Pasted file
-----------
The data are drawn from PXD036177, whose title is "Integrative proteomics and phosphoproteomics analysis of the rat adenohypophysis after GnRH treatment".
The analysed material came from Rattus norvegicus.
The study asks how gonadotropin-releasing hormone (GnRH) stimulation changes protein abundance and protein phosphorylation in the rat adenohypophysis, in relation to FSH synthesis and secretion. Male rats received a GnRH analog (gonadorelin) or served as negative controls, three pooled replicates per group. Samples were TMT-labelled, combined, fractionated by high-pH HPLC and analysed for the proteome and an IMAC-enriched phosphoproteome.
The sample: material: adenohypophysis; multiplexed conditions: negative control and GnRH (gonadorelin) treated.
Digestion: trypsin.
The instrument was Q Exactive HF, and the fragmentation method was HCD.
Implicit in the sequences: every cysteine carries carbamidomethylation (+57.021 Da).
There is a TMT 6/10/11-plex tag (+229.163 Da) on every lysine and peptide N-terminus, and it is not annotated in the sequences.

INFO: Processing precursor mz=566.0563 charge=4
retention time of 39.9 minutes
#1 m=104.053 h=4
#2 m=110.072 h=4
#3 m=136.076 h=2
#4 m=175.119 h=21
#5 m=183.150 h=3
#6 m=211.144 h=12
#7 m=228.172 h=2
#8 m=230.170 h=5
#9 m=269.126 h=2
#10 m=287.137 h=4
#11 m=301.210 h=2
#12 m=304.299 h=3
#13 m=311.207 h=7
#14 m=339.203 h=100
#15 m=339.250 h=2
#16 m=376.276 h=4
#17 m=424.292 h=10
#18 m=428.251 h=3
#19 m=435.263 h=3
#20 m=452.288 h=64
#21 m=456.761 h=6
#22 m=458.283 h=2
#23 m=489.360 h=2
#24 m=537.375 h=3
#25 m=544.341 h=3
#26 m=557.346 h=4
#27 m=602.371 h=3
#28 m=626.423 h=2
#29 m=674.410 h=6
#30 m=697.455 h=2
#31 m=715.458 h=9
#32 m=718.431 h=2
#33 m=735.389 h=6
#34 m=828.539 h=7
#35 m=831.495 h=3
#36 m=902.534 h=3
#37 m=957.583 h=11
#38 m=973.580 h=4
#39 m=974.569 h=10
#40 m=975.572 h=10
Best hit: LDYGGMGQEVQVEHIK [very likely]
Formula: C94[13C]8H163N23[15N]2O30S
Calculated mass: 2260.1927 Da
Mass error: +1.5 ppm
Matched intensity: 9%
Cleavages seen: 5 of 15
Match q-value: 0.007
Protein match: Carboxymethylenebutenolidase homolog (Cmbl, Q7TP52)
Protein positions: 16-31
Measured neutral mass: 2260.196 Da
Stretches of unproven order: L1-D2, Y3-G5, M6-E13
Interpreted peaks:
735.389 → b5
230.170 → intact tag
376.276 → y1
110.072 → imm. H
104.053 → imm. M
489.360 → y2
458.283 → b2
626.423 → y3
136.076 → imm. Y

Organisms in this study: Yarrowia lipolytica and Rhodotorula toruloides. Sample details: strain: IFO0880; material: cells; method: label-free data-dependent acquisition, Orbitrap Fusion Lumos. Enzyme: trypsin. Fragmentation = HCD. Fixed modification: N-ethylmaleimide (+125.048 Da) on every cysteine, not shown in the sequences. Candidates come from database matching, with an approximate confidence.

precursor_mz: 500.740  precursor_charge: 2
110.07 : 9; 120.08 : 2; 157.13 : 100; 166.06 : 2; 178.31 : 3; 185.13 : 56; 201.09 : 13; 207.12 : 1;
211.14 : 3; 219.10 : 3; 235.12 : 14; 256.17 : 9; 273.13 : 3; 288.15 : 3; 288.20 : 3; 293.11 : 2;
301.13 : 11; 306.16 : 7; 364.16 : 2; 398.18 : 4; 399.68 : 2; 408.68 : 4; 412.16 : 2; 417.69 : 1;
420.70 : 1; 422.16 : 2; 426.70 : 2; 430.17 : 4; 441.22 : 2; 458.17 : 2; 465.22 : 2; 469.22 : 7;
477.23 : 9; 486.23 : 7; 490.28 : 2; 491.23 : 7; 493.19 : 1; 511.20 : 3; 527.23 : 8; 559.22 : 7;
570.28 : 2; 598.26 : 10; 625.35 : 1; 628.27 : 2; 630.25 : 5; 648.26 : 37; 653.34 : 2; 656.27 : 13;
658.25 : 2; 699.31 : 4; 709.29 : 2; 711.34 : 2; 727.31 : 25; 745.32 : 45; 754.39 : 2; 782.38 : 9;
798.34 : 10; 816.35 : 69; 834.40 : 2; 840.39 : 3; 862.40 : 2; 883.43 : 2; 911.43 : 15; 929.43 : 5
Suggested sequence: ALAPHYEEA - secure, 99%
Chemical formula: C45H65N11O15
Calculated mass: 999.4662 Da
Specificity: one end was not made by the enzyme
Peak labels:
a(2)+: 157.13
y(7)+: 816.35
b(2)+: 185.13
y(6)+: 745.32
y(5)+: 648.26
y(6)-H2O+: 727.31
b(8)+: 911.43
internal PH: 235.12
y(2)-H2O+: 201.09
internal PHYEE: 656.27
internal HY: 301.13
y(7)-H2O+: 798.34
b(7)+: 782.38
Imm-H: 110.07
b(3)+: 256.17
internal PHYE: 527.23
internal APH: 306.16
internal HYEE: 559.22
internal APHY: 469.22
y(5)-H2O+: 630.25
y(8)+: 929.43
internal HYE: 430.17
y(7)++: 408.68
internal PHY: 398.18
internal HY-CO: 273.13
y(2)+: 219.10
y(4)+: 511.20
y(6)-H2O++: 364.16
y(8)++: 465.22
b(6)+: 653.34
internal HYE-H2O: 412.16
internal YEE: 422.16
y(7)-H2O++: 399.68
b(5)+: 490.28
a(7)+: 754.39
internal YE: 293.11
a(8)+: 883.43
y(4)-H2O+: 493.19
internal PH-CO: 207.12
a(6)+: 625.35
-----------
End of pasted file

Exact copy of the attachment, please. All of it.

The data are drawn from PXD036177, whose title is "Integrative proteomics and phosphoproteomics analysis of the rat adenohypophysis after GnRH treatment".
The analysed material came from Rattus norvegicus.
The study asks how gonadotropin-releasing hormone (GnRH) stimulation changes protein abundance and protein phosphorylation in the rat adenohypophysis, in relation to FSH synthesis and secretion. Male rats received a GnRH analog (gonadorelin) or served as negative controls, three pooled replicates per group. Samples were TMT-labelled, combined, fractionated by high-pH HPLC and analysed for the proteome and an IMAC-enriched phosphoproteome.
The sample: material: adenohypophysis; multiplexed conditions: negative control and GnRH (gonadorelin) treated.
Digestion: trypsin.
The instrument was Q Exactive HF, and the fragmentation method was HCD.
Implicit in the sequences: every cysteine carries carbamidomethylation (+57.021 Da).
There is a TMT 6/10/11-plex tag (+229.163 Da) on every lysine and peptide N-terminus, and it is not annotated in the sequences.

INFO: Processing precursor mz=566.0563 charge=4
retention time of 39.9 minutes
#1 m=104.053 h=4
#2 m=110.072 h=4
#3 m=136.076 h=2
#4 m=175.119 h=21
#5 m=183.150 h=3
#6 m=211.144 h=12
#7 m=228.172 h=2
#8 m=230.170 h=5
#9 m=269.126 h=2
#10 m=287.137 h=4
#11 m=301.210 h=2
#12 m=304.299 h=3
#13 m=311.207 h=7
#14 m=339.203 h=100
#15 m=339.250 h=2
#16 m=376.276 h=4
#17 m=424.292 h=10
#18 m=428.251 h=3
#19 m=435.263 h=3
#20 m=452.288 h=64
#21 m=456.761 h=6
#22 m=458.283 h=2
#23 m=489.360 h=2
#24 m=537.375 h=3
#25 m=544.341 h=3
#26 m=557.346 h=4
#27 m=602.371 h=3
#28 m=626.423 h=2
#29 m=674.410 h=6
#30 m=697.455 h=2
#31 m=715.458 h=9
#32 m=718.431 h=2
#33 m=735.389 h=6
#34 m=828.539 h=7
#35 m=831.495 h=3
#36 m=902.534 h=3
#37 m=957.583 h=11
#38 m=973.580 h=4
#39 m=974.569 h=10
#40 m=975.572 h=10
Best hit: LDYGGMGQEVQVEHIK [very likely]
Formula: C94[13C]8H163N23[15N]2O30S
Calculated mass: 2260.1927 Da
Mass error: +1.5 ppm
Matched intensity: 9%
Cleavages seen: 5 of 15
Match q-value: 0.007
Protein match: Carboxymethylenebutenolidase homolog (Cmbl, Q7TP52)
Protein positions: 16-31
Measured neutral mass: 2260.196 Da
Stretches of unproven order: L1-D2, Y3-G5, M6-E13
Interpreted peaks:
735.389 → b5
230.170 → intact tag
376.276 → y1
110.072 → imm. H
104.053 → imm. M
489.360 → y2
458.283 → b2
626.423 → y3
136.076 → imm. Y

Organisms in this study: Yarrowia lipolytica and Rhodotorula toruloides. Sample details: strain: IFO0880; material: cells; method: label-free data-dependent acquisition, Orbitrap Fusion Lumos. Enzyme: trypsin. Fragmentation = HCD. Fixed modification: N-ethylmaleimide (+125.048 Da) on every cysteine, not shown in the sequences. Candidates come from database matching, with an approximate confidence.

precursor_mz: 500.740  precursor_charge: 2
110.07 : 9; 120.08 : 2; 157.13 : 100; 166.06 : 2; 178.31 : 3; 185.13 : 56; 201.09 : 13; 207.12 : 1;
211.14 : 3; 219.10 : 3; 235.12 : 14; 256.17 : 9; 273.13 : 3; 288.15 : 3; 288.20 : 3; 293.11 : 2;
301.13 : 11; 306.16 : 7; 364.16 : 2; 398.18 : 4; 399.68 : 2; 408.68 : 4; 412.16 : 2; 417.69 : 1;
420.70 : 1; 422.16 : 2; 426.70 : 2; 430.17 : 4; 441.22 : 2; 458.17 : 2; 465.22 : 2; 469.22 : 7;
477.23 : 9; 486.23 : 7; 490.28 : 2; 491.23 : 7; 493.19 : 1; 511.20 : 3; 527.23 : 8; 559.22 : 7;
570.28 : 2; 598.26 : 10; 625.35 : 1; 628.27 : 2; 630.25 : 5; 648.26 : 37; 653.34 : 2; 656.27 : 13;
658.25 : 2; 699.31 : 4; 709.29 : 2; 711.34 : 2; 727.31 : 25; 745.32 : 45; 754.39 : 2; 782.38 : 9;
798.34 : 10; 816.35 : 69; 834.40 : 2; 840.39 : 3; 862.40 : 2; 883.43 : 2; 911.43 : 15; 929.43 : 5
Suggested sequence: ALAPHYEEA - secure, 99%
Chemical formula: C45H65N11O15
Calculated mass: 999.4662 Da
Specificity: one end was not made by the enzyme
Peak labels:
a(2)+: 157.13
y(7)+: 816.35
b(2)+: 185.13
y(6)+: 745.32
y(5)+: 648.26
y(6)-H2O+: 727.31
b(8)+: 911.43
internal PH: 235.12
y(2)-H2O+: 201.09
internal PHYEE: 656.27
internal HY: 301.13
y(7)-H2O+: 798.34
b(7)+: 782.38
Imm-H: 110.07
b(3)+: 256.17
internal PHYE: 527.23
internal APH: 306.16
internal HYEE: 559.22
internal APHY: 469.22
y(5)-H2O+: 630.25
y(8)+: 929.43
internal HYE: 430.17
y(7)++: 408.68
internal PHY: 398.18
internal HY-CO: 273.13
y(2)+: 219.10
y(4)+: 511.20
y(6)-H2O++: 364.16
y(8)++: 465.22
b(6)+: 653.34
internal HYE-H2O: 412.16
internal YEE: 422.16
y(7)-H2O++: 399.68
b(5)+: 490.28
a(7)+: 754.39
internal YE: 293.11
a(8)+: 883.43
y(4)-H2O+: 493.19
internal PH-CO: 207.12
a(6)+: 625.35